GAA seeks to tighten up rule on inter-county training trips
Last season 17 counties were investigated for being in breach of the rule
Galway hurlers line up in Boston for the Fenway Classic final against Clare in November. Photograph: Emily Harney/Inpho
The problem with some rules is they’re open to interpretation.
Given the recent evidence of anomalies or indeed unfair exemption, this weekend’s GAA Congress will look to amend the existing rule surrounding the closed months/collective training of senior intercounty panels.
Motion 14 – one of the opening 17 motions submitted by Central Council, consequent upon a report of the rules advisory committee – seeks an amendment and addition to Rule 6.45: it could be viewed as a tightening or relaxing of the rule, depending on the exact interpretation.
The rule heading will change from “closed months/collective training” to “closed periods/collective training”, and, crucially, the following paragraph is added: “Collective training for all senior inter-county team panels which involves an overnight stay is not permitted from April 1st to November 1st except during the 10 days prior to that team playing in a championship game (or 17 days, if the game in question is an All-Ireland final) unless written permission has been given in advance by the Central Competitions Control Committee (CCCC)”
Currently, there is no provision for teams to receive that written permission from the CCCC; Rule 6.22 (b), which governs intercounty players availability to clubs, also stated that teams “shall not be permitted to go on training week-ends, or training of longer duration, after the final of their respective National League having been played, except during the 10 days period prior to a senior championship game, or during the 17 days prior to an All-Ireland senior final.”
By the end of last season, 17 counties were reportedly being investigated by management committee for being in breach of the rule, including All-Ireland football champions Dublin, who visited war memorials in Flanders in early May, albeit for purely cultural and historical reasons.
Only four counties were sanctioned (the penalty being forfeiture of home venue for their next home game in the National League); the Armagh and Laois footballers, and the Wexford and Waterford hurlers.
Wexford successfully appealed that decision after the county board claimed they neither funded nor approved the team trip to Portugal in April.
The Armagh, Laois and Waterford sanctions all stood; Laois lost home advantage for their Division Three game against Louth (played in Croke Park) while Waterford hurlers travelled to Thurles for their 1B meeting with Offaly. Armagh also lost home advantage for their Division 2 clash with Clare (played in Newry).
Waterford hurling manager Páraic Fanning was among those to express his dismay, pointing at the obvious “inconsistency”, including the fact some counties were also flouting the closed season in November by taking part in games in the US and Australia in November (the Super-11 Fenway Classic in Boston, and the Sydney Hurling Cup involving Galway and Kilkenny).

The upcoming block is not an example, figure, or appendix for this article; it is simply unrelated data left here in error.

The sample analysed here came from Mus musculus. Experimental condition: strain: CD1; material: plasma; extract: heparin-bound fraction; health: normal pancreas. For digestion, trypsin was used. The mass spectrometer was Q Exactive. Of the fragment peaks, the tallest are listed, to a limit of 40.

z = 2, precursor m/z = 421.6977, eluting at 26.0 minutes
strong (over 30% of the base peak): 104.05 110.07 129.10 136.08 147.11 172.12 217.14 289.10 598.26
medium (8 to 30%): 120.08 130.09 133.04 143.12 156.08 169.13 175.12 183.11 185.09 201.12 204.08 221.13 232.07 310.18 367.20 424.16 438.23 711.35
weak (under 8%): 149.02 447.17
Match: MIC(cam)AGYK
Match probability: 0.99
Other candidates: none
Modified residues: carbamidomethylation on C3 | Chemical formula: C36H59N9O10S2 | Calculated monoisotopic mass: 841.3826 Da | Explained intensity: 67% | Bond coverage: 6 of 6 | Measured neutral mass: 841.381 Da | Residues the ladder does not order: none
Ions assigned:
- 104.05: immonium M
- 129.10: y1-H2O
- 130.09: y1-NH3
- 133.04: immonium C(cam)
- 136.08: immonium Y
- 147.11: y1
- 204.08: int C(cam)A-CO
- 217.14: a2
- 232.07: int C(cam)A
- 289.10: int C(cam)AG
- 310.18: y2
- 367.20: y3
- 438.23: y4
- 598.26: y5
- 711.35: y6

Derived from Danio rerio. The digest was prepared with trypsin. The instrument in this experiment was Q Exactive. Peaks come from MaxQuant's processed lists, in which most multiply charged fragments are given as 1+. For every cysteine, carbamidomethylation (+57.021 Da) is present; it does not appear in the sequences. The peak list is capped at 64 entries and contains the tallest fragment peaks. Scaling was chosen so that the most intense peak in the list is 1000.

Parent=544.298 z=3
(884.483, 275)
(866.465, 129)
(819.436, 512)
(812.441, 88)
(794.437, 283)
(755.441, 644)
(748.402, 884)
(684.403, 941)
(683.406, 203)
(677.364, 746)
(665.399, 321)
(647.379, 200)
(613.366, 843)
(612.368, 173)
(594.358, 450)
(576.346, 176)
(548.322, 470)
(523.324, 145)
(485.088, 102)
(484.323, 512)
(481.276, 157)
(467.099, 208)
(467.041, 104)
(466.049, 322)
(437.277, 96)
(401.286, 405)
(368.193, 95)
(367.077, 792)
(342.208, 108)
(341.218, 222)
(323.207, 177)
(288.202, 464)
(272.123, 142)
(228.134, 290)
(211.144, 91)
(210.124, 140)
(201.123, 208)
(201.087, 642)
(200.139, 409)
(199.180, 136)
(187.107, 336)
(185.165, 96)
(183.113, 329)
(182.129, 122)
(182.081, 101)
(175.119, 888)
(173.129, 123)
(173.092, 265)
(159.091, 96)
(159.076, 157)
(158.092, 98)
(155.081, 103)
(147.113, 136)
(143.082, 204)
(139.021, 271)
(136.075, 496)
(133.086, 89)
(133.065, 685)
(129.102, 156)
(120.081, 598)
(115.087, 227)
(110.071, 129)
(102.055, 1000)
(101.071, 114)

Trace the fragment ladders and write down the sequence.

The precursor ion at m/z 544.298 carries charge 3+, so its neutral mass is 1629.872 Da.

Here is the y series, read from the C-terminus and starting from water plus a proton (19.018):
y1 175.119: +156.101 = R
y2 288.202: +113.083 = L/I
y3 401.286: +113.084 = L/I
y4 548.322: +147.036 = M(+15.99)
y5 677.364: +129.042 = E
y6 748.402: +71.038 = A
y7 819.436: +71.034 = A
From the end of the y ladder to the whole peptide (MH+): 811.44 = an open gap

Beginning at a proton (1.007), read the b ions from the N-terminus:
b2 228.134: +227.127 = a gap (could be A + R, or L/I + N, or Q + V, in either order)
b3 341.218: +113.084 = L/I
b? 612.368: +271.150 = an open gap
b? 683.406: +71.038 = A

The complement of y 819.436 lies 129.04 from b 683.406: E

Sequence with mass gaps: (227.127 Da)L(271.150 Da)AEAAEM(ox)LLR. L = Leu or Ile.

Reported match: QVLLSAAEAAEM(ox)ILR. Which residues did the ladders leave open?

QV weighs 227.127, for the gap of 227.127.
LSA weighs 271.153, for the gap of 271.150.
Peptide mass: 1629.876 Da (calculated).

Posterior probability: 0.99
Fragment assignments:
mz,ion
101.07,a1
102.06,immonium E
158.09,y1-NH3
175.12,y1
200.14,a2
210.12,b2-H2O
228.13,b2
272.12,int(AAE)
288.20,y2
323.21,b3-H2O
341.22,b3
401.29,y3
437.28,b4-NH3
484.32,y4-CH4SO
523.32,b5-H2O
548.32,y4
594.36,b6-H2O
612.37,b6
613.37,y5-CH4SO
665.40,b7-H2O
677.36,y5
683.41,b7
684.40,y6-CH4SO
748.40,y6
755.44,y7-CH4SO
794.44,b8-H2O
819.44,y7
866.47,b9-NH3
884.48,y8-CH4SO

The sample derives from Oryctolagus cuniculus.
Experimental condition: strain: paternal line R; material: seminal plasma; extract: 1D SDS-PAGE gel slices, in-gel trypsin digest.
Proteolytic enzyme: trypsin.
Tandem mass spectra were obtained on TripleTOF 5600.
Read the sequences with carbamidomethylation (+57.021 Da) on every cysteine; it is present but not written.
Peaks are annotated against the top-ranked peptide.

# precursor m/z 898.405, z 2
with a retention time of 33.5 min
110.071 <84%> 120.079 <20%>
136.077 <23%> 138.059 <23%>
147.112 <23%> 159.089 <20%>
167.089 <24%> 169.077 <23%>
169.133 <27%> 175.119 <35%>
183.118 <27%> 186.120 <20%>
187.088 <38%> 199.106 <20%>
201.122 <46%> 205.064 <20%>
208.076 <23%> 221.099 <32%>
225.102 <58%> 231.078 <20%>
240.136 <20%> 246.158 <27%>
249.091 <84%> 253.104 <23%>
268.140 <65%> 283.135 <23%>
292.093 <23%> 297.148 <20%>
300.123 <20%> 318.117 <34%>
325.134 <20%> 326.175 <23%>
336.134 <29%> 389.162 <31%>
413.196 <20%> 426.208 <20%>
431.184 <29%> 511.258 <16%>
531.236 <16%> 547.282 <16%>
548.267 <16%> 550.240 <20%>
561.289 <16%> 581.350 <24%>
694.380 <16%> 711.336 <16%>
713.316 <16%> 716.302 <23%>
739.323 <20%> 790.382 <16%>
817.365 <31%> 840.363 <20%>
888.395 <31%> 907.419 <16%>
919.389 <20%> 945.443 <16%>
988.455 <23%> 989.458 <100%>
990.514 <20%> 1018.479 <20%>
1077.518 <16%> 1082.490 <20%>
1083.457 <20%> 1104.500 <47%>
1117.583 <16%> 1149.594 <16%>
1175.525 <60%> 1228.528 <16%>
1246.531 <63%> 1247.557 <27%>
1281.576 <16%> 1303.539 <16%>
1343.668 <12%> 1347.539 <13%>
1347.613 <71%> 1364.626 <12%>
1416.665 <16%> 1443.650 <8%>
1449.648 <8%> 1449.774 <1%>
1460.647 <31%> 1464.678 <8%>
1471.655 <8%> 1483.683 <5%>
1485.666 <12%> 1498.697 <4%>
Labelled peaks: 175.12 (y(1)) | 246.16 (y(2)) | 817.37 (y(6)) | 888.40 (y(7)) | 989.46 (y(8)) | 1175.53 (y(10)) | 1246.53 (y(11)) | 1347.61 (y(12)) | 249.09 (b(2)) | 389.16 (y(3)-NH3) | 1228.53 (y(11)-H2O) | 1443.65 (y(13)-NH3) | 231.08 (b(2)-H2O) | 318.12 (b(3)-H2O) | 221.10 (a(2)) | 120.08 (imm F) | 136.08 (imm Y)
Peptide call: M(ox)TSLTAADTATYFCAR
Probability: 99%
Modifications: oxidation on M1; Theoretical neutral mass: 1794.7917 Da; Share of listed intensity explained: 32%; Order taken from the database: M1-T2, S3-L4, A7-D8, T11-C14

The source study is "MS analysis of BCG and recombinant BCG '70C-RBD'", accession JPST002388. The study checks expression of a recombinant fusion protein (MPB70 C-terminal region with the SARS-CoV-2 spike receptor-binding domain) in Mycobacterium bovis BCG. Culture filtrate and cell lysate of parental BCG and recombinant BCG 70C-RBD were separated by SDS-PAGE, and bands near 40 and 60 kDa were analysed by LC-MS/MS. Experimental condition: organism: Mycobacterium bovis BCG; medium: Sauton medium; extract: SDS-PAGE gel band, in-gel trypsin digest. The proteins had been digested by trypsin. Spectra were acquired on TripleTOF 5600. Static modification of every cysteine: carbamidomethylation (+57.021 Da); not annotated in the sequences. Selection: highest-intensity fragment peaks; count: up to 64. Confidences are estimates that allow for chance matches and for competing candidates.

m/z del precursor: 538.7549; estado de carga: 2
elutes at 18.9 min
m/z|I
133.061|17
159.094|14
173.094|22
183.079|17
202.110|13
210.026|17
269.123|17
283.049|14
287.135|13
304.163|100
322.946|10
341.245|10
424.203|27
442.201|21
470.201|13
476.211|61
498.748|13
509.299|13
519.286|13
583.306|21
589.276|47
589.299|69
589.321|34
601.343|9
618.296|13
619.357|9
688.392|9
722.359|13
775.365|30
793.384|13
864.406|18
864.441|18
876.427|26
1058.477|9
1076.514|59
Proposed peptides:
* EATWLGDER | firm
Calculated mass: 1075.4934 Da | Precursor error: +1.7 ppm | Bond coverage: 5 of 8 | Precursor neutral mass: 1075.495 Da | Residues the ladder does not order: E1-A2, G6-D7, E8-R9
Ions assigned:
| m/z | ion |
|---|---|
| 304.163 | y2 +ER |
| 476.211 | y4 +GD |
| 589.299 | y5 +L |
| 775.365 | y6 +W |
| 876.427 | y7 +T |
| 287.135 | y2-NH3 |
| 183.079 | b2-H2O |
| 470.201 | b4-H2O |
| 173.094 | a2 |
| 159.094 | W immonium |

That “inconsistency” would be addressed by allowing counties to apply for written permission for such training trips, at home or abroad, for possible clearance by CCCC. The change in wording is significant too (from “training week-ends” to “overnight stay”), as some counties escaped sanction by claiming their trip did not include a weekend.
Also among the 43 motions up for debate – all requiring a 60 per cent majority to be passed – is a further amendment on the rule governing so-called foreign games looking to use Association property. Motion 11, also from Central Council, seeks to amend Rule 5.1, formerly Rule 42, revising not just the wording but also the tone.
If passed, it would give Central Council the power to sanction the use of all county or provincial grounds “for activities other than those controlled by the Association” and “in accordance with policy adopted by Central Council”.
Currently this only applies in exceptional circumstances to Croke Park.
Should it be passed, it will be the first major extension of the rule governing the use of GAA grounds since the then Rule 42 was modified in 2005 to allow rugby and soccer internationals to be played in Croke Park during the reconstruction of Lansdowne Road.
The Donegal motion seeking to prevent any county from playing two games at Croke Park during the Super-8s was also cleared for Congress.
If passed, it will prevent any county from designating Croke Park as a ‘home’ venue in the Super 8s football stage, such as Dublin did last year (meaning they were guaranteed two games in GAA headquarters).
Motion 11 also looks to clarify the criteria governing the choice of venue for intercounty championship matches, partly of the back on the decision of the CCCC to fix the qualifier match between Kildare and Mayo for Croke Park last year – the game went ultimately went ahead in Newbridge.
The new rule simply states that venues “shall meet the criteria set down by the national facilities/health and safety committee”, meaning that ground capacity will not be the primary or overriding factor.